# Page:Popular Science Monthly Volume 71.djvu/534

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THE POPULAR SCIENCE MONTHLY

common constituents, the ${\displaystyle \alpha }$ and ${\displaystyle \beta }$ particles. It has been found that after a certain critical velocity has been reached, the ${\displaystyle \alpha }$ particles all at once cease to produce any ionization, phosphorescence or photographic action. If a substance emits particles with a velocity less than this critical velocity, we should have no method at present available for detecting them. As to the enormous amount of ionization produced by radium, one can partly grasp it when one considers that an a particle produces about 80,000 ions and one grm. of radium emits about ${\displaystyle 6\ 10^{10}}$ a particles per second. The ${\displaystyle \gamma }$ rays also differ in penetrating power. The ${\displaystyle \gamma }$ rays from radium and thorium are very much stronger than those from uranium and actinium.

The Relationship between Various Elements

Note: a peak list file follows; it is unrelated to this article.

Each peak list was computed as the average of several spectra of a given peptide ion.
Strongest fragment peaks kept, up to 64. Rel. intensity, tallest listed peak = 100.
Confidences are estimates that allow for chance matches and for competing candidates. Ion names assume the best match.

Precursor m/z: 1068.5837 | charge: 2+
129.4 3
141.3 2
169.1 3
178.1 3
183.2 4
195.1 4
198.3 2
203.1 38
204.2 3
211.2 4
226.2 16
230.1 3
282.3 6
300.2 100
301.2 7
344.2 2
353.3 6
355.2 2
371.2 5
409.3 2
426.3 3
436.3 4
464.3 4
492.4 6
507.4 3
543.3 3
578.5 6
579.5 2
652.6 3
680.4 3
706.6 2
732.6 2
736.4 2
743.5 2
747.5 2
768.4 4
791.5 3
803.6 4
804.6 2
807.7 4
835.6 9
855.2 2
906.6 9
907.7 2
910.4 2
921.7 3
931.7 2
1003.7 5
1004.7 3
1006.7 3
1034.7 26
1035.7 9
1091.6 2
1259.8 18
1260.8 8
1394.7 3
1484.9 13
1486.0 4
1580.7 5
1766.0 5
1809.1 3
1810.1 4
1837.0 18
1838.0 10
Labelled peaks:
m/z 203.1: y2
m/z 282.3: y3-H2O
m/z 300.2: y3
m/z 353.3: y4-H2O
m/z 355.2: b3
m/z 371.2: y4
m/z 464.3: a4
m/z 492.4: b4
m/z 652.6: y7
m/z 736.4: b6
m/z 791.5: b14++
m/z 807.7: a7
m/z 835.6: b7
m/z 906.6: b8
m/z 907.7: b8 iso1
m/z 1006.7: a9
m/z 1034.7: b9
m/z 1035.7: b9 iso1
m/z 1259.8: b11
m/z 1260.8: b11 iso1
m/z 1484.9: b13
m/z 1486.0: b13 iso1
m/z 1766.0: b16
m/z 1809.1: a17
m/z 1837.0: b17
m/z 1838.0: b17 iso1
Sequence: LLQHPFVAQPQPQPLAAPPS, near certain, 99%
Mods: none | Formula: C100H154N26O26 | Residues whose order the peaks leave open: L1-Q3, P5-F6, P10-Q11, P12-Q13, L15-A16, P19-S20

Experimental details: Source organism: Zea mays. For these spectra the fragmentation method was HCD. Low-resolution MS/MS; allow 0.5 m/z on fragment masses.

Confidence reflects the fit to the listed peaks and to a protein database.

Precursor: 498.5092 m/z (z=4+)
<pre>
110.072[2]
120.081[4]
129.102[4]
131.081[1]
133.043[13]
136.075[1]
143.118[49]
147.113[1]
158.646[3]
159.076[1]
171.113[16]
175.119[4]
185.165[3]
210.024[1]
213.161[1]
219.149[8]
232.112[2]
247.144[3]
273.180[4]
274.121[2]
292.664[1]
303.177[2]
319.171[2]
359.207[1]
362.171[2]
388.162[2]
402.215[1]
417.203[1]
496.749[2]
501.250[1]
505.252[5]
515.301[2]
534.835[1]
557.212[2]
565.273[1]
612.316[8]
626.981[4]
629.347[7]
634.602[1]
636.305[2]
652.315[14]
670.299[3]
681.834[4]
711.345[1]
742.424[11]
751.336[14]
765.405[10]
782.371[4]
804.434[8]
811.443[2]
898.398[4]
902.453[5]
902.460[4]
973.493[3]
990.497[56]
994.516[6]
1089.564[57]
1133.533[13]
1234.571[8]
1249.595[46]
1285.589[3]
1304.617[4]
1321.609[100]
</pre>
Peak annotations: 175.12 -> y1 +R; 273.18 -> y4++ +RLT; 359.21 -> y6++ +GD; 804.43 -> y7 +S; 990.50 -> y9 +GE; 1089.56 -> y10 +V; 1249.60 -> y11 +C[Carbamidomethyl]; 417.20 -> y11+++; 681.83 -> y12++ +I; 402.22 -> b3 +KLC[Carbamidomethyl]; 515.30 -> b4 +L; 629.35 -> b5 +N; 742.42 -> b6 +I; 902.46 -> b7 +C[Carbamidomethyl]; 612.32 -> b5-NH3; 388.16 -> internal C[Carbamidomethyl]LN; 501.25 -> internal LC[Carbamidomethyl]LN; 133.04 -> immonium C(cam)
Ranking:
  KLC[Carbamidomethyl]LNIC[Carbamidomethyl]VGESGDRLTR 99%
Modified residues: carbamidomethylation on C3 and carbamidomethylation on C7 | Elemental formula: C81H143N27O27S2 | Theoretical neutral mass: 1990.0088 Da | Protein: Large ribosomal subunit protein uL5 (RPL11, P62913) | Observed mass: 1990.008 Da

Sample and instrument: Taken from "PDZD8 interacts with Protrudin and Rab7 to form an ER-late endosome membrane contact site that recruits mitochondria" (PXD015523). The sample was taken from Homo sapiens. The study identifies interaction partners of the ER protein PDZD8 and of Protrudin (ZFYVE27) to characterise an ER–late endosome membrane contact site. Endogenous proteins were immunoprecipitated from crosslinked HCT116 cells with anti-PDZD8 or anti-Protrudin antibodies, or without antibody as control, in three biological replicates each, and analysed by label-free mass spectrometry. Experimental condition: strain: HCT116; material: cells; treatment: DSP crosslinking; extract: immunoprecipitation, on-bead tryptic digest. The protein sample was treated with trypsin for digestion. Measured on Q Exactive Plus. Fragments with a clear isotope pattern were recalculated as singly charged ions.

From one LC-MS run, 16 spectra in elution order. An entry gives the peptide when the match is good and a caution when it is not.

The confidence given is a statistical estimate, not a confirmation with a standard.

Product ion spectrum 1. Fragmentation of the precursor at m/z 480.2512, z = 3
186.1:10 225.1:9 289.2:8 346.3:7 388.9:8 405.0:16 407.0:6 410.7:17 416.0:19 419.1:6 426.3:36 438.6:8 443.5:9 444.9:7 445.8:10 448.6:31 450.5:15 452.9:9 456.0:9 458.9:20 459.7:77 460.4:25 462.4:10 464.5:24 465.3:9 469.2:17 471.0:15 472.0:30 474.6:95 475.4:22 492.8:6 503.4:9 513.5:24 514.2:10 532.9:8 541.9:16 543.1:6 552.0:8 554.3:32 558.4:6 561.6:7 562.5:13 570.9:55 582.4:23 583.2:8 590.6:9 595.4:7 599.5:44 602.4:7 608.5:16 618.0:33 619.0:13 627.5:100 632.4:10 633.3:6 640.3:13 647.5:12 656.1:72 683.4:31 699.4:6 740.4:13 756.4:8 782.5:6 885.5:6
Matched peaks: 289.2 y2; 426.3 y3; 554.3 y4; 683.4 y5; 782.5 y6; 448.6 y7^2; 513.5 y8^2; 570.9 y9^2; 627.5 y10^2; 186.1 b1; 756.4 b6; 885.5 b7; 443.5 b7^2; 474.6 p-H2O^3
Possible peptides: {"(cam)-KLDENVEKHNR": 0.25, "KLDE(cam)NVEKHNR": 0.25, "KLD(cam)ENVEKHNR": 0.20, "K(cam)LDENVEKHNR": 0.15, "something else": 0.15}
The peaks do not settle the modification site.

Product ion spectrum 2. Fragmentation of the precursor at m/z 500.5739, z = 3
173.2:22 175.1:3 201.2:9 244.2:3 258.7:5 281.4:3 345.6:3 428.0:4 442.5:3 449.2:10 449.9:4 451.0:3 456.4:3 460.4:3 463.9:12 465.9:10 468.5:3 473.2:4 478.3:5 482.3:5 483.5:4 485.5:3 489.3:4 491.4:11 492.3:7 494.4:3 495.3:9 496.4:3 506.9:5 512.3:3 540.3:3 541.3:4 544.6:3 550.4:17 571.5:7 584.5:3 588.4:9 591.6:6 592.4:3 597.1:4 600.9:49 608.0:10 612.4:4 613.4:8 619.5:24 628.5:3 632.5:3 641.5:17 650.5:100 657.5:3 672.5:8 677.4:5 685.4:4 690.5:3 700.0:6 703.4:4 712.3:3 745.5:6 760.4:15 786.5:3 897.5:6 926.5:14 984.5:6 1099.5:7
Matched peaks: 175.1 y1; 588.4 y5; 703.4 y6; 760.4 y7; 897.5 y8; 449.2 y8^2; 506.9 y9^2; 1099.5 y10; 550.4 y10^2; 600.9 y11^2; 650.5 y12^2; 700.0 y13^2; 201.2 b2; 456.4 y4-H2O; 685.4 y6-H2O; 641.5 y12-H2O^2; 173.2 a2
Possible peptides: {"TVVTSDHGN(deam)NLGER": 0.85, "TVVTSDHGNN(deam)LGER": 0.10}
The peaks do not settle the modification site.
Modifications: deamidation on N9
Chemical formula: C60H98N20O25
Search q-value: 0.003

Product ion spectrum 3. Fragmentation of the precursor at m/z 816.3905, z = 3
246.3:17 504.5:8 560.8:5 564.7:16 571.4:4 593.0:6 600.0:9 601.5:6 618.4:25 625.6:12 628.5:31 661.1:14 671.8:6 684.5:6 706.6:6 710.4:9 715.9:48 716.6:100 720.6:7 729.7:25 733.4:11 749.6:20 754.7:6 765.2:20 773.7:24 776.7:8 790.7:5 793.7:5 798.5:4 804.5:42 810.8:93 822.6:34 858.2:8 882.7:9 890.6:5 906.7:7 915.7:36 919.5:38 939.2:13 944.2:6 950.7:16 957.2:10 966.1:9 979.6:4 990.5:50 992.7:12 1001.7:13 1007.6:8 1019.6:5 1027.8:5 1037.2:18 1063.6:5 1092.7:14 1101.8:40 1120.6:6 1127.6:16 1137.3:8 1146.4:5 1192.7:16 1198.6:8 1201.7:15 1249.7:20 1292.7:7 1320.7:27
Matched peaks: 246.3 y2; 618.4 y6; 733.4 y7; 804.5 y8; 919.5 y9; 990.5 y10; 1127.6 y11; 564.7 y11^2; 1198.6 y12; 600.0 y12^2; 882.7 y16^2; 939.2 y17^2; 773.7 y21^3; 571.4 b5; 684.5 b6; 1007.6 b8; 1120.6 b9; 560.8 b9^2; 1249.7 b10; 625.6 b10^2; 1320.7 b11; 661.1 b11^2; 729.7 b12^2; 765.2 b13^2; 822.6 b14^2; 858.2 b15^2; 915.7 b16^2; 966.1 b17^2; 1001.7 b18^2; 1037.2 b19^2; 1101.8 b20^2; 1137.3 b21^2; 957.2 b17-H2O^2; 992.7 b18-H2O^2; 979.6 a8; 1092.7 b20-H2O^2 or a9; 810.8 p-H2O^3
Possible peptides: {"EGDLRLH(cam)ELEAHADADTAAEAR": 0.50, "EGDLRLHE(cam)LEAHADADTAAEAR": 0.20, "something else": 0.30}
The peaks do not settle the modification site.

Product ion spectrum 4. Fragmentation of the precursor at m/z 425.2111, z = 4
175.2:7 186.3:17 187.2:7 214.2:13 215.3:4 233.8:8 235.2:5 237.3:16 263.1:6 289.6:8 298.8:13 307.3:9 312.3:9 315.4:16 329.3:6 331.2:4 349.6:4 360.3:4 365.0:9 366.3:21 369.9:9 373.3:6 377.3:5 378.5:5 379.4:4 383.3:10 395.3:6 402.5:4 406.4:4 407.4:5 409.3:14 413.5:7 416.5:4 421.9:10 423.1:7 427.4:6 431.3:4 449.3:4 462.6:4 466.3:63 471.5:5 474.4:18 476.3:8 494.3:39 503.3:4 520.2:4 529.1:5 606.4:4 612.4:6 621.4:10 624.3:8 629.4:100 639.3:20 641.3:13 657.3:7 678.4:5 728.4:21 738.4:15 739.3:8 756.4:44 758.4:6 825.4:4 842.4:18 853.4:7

By actual experiment in the laboratory it is possible to watch the gradual formation of helium and actinium. The rate of formation of helium from radium is known roughly, so that if in any rock the helium formed from radium has not been allowed to escape, a quite accurate estimation of the age of the rock can be made. Radium has also been found by Boltwood and Rutherford to grow in actinium solutions. But by investigating elements which appear together in the rocks it is possible to learn much more. In fact it was from the occurrence of helium in radioactive minerals that the brilliant prediction of the production of helium was made. Boltwood, Strutt and McCoy have shown that the amount of radium present in radioactive minerals always bears a constant ratio to the amount of uranium present. For every gram of uranium there is present ${\displaystyle 3.8\ 10^{-7}}$ grms. of radium. From this coexistence in a constant ratio, one is justified in assuming that radium is a product of uranium. If this is true it is easy to explain the existence of radium in rocks that contain uranium. Otherwise, on account of the short period of disintegration of radium, it would be difficult to account for its distribution through the rocks. It has also been found that minerals of the same age contain uranium and lead in the same ratio, so that it seems quite certain that lead is a disintegrated product resulting from radium. Recent experiments by Rutherford seem to indicate, however, that actinium is not a direct product of uranium, as radium is considered to be. The existence together of various other elements has been used as an argument for their relationship. At present, however, the evidences are very meager and often conflicting. This field of experiment is one that promises very important results, however.